Thursday, July 24, 2008

Meet Kara Patterson...

Vancouver native Kara Patterson (left/photo by Paul Merca), a student at Purdue University, wasn’t exactly on everyone’s radar as a solid favorite to make the trip to Beijing for the Olympics.

With the javelin among the weakest events in the country, it was presumed that the overwhelming favorites to make the team were national record holder Kim Kreiner and last year’s upset national champion, Dana Pounds, from the Air Force Academy.

In fact, Track & Field News only picked Kara to finish sixth at the Trials, thanks to a sub-par performance at the NCAA championships two weeks before the showdown in Eugene.

Nonetheless, Patterson will be going to Beijing as one of the few collegians on Team USA, joining University of Oregon runners Galen Rupp and Andrew Wheating as collegians with ties to the Northwest.

One throw at the Big Ten championships in Champaign, Illinois in May changed the dynamics of the event, as the Skyview High grad let the javelin fly 202-0 to win the league championship, qualify for her second Olympic Trials meet, and most importantly, hold the Olympic Games A qualifying standard to ensure that in the event she didn’t place in the top three at the Trials, the possibility of bumping out a thrower who lacked the standard was available.

In layman’s terms, for anyone else in the field at the Olympic Trials except Patterson and Kreiner to even think about going to Beijing, they had to finish in the top three AND throw at least 198-6.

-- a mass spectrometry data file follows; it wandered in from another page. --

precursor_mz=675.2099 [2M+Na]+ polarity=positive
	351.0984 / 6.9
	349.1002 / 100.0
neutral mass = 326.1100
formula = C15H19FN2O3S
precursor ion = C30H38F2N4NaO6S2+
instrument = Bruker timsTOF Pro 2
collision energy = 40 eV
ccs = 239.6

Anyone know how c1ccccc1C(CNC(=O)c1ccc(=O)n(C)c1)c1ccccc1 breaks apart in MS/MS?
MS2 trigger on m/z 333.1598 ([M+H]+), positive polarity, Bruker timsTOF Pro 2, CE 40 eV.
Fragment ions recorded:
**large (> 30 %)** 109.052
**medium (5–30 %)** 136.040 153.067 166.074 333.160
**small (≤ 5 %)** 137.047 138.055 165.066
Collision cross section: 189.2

Kara made that argument a moot point, as she secured her spot on the Olympic team by winning in an Olympic Trials meet record distance of 191 feet 9 inches.

Such was Patterson’s dominance of the field in Eugene that she had two other throws over the 58-meter (190-3) mark, and no one else did.

The road to Beijing and a date to throw against the world’s best began at Skyview, where she was looking for a spring sport to participate in, as she was on the swim team in the fall, and the basketball team in the winter.

Patterson considered turning out for the golf team, but was talked into trying track by her math teacher, Ron Heidenreich, who happened to be the track coach.

During her freshman year, she tried the discus, eventually giving it up. Kara also dabbled in events as diverse as the hurdles, and the triple jump, and occasionally filled in on a leg of their 4 x 400 meter relay team when needed.

She found her calling in the javelin. In recalling her freshman season, she said, “My best throw was 133'1". I had a fifteen foot PR at the state meet that year and ended up second.”

The following year, under the tutelage of Skyview throws coach Nate Botnen, she won the first of three straight state titles (one in 3A, and two in 4A), finished sixth and fourth in the 2003 and 2004 USATF junior nationals, and qualified for the 2004 Olympic Trials in Sacramento, where she threw 139-9, good for 19th place.